Another humanitarian catastrophe may be just hours away at Kobani. The latter is the Syrian Kurdish town on the border with Turkey that is now surrounded by ISIS tanks and is being pounded day after day by ISIS heavy artillery. Already this lethal phalanx, which fuses 21st century American technology and equipment with 12th century religious fanaticism, has rolled through dozens of Kurdish villages and towns in the region around Kobani, sending 180,000 refugees fleeing for their lives across the border.
Self-evidently the lightly armed Kurdish militias desperately holding out in Kobani are fighting the right enemy—-that is, the Islamic State. So why has Obama’s grand coalition not been able to relieve the siege? Why haven’t American bombers and cruise missiles, for instance, been able to destroy the American tanks and artillery which a terrifying band of butchers has brought to bear on several hundred thousand innocent Syrian Kurds who have made this enclave their home for more than a century? Why has not NATO ally Turkey, with a 600,000 man military, 3,500 tanks and 1,000 modern aircraft and helicopters, done anything meaningful to help the imperiled Kurds?
Let’s see. The US is making perfunctory air strikes. Yet with no boots on the ground in the context of close urban combat in a city of 50,000—–a major air onslaught would result in massive civilian casualties. Although Obama already has much blood on his hands, he is apparently not ready for a Gaza-on-the-Euphrates.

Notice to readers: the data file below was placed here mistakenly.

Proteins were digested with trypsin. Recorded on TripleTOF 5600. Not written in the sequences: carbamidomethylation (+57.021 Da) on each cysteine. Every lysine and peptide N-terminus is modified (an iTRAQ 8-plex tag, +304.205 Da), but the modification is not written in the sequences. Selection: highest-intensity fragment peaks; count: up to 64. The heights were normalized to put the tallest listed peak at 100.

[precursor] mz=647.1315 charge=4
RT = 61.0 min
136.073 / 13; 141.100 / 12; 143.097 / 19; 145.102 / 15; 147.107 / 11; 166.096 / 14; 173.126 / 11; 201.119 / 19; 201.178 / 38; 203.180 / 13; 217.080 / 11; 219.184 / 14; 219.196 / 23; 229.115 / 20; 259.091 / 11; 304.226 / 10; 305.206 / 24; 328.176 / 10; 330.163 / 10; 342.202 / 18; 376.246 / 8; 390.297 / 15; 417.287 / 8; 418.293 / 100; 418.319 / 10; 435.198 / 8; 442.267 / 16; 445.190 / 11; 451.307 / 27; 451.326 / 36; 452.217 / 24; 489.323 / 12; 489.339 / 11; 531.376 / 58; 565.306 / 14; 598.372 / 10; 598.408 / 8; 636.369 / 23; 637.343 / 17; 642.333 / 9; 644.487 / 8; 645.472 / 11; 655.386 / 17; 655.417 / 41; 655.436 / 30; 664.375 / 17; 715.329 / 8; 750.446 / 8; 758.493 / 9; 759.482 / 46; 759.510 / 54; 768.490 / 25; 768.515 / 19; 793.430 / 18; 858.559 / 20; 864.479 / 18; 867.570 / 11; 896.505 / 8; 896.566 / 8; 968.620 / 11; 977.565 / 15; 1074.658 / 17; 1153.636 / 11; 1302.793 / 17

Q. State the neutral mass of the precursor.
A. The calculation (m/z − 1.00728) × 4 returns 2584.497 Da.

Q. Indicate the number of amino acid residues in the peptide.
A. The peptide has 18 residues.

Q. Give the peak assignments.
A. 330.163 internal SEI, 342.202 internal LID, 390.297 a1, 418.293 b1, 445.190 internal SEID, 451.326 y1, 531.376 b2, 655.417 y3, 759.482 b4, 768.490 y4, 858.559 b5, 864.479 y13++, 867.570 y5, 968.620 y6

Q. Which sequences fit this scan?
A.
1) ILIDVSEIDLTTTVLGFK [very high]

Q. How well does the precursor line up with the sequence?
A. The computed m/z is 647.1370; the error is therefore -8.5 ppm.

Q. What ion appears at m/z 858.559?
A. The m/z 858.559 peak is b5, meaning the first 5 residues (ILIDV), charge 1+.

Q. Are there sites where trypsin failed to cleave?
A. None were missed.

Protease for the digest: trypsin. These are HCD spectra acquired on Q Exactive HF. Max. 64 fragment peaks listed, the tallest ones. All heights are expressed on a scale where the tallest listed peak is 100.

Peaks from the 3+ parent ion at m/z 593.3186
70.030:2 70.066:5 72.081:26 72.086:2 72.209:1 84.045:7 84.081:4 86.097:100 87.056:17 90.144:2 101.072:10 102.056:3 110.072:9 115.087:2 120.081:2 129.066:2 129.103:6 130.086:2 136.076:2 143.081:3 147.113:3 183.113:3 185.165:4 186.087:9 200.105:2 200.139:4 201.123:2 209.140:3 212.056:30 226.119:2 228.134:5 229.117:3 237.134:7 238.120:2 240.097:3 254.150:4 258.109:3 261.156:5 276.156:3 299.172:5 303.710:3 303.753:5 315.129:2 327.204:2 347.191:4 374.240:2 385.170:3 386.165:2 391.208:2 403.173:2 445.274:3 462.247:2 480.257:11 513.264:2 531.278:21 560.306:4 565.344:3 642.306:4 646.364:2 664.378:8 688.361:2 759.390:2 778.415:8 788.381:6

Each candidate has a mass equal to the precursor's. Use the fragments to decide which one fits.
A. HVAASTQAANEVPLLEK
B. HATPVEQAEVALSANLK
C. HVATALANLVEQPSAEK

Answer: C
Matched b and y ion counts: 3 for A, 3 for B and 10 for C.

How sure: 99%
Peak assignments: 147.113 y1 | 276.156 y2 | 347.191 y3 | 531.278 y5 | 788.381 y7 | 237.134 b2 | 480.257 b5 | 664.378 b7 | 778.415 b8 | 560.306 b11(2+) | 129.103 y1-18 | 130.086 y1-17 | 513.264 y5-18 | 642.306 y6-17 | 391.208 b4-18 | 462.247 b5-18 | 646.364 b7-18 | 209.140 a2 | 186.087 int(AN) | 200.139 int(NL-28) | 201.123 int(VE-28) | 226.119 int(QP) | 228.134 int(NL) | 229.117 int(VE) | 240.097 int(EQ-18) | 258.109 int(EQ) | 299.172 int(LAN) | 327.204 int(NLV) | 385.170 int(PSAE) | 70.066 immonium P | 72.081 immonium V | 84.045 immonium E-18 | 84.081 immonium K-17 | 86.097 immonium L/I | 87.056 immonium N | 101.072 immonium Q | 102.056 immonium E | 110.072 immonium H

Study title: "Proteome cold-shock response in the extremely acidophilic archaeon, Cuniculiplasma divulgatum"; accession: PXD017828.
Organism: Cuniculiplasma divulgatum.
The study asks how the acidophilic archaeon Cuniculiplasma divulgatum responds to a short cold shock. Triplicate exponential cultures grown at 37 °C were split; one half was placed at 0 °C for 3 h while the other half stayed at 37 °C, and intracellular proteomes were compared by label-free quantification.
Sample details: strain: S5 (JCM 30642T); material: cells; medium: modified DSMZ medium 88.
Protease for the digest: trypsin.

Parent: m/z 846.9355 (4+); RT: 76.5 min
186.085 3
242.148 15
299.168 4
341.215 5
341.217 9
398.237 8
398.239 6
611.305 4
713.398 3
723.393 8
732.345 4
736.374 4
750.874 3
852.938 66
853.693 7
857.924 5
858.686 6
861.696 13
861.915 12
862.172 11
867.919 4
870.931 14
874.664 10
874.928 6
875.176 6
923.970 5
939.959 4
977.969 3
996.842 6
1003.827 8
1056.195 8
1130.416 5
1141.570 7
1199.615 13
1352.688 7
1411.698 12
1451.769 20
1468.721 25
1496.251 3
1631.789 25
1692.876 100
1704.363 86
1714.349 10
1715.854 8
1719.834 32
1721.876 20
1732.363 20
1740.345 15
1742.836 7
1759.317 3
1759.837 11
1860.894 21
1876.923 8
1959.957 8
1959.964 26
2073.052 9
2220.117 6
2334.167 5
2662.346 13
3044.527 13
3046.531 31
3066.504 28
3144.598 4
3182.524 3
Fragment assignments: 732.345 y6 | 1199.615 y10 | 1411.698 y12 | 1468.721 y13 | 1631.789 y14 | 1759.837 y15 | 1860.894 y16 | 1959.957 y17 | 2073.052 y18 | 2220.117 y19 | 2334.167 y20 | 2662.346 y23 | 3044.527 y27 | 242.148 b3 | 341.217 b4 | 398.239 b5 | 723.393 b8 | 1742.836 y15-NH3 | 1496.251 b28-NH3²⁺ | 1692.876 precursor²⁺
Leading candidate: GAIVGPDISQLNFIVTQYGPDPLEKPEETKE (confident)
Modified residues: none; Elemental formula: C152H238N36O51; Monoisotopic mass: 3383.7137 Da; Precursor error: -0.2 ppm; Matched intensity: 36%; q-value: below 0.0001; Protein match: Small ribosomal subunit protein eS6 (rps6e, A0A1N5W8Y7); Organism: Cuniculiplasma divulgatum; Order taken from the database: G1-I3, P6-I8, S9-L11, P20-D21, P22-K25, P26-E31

So then why doesn’t Turkey put some infantry and spotters on the ground—-highly trained “boots” that are literally positioned a few kilometers away on its side of the border?
Well, Turkish President Erdogan just explained his government’s reluctance quite succinctly, as reported by Bloomberg on Saturday:
For us, ISIL and the (Kurdish) PKK are the same,” Erdogan said in televised remarks today in Istanbul.
And that’s literally true because from Turkey’s vantage point the Kobani showdown is a case of terrorist-on-terrorist. The Kurdish fighters in Kobani are linked to the Kurdistan Workers’ Party or PKK. The latter has waged a separatist campaign of armed insurrection and terror inside and around Turkey for 30-years and has long been considered Turkey’s top security threat. In fact, Turkey has received untold amounts of US aid, equipment and intelligence over the years to help suppress this uprising. That’s the reason that PKK is officially classified as a “terrorist” group by the U.S. and the government in Ankara.
And, no, the Syrian and Turkish Kurds so classified as terrorists are not some black sheep cousins of the “good guy” Kurds in Erbil and northeastern Iraq that CNN parades every night as America’s heroic ally on the ground. They are all part of the greater Kurdish nation of some 30 million who inhabit southeastern Turkey, northeastern Syria and Iraq and western Iran. Taken together, these Kurdish enclaves comprise the single largest ethnic population in the Middle East that does not have its own state, and which has been a source of irredentist conflict and instability for decades.